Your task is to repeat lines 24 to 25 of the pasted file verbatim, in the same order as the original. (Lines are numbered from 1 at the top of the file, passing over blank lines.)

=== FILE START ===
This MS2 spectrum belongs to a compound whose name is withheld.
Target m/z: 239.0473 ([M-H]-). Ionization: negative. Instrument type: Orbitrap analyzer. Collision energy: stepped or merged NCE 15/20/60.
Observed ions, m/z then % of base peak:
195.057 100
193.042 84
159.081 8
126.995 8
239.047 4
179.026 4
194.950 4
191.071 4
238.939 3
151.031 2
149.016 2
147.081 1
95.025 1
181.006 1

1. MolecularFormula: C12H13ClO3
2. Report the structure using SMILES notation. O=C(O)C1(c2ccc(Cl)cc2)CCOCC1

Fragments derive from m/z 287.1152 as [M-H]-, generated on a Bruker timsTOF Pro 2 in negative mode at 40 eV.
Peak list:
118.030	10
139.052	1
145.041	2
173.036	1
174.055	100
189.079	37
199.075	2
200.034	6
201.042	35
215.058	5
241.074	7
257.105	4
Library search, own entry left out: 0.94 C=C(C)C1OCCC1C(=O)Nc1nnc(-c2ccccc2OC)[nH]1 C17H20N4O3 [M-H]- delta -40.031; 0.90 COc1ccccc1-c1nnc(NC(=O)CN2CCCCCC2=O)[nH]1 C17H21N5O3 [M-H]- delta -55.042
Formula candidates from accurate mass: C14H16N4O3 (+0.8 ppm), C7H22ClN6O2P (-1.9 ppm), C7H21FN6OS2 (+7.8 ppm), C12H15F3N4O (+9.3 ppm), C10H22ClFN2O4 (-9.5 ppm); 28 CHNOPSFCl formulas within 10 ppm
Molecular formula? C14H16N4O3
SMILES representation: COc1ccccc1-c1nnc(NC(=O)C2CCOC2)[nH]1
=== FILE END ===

145.041	2
173.036	1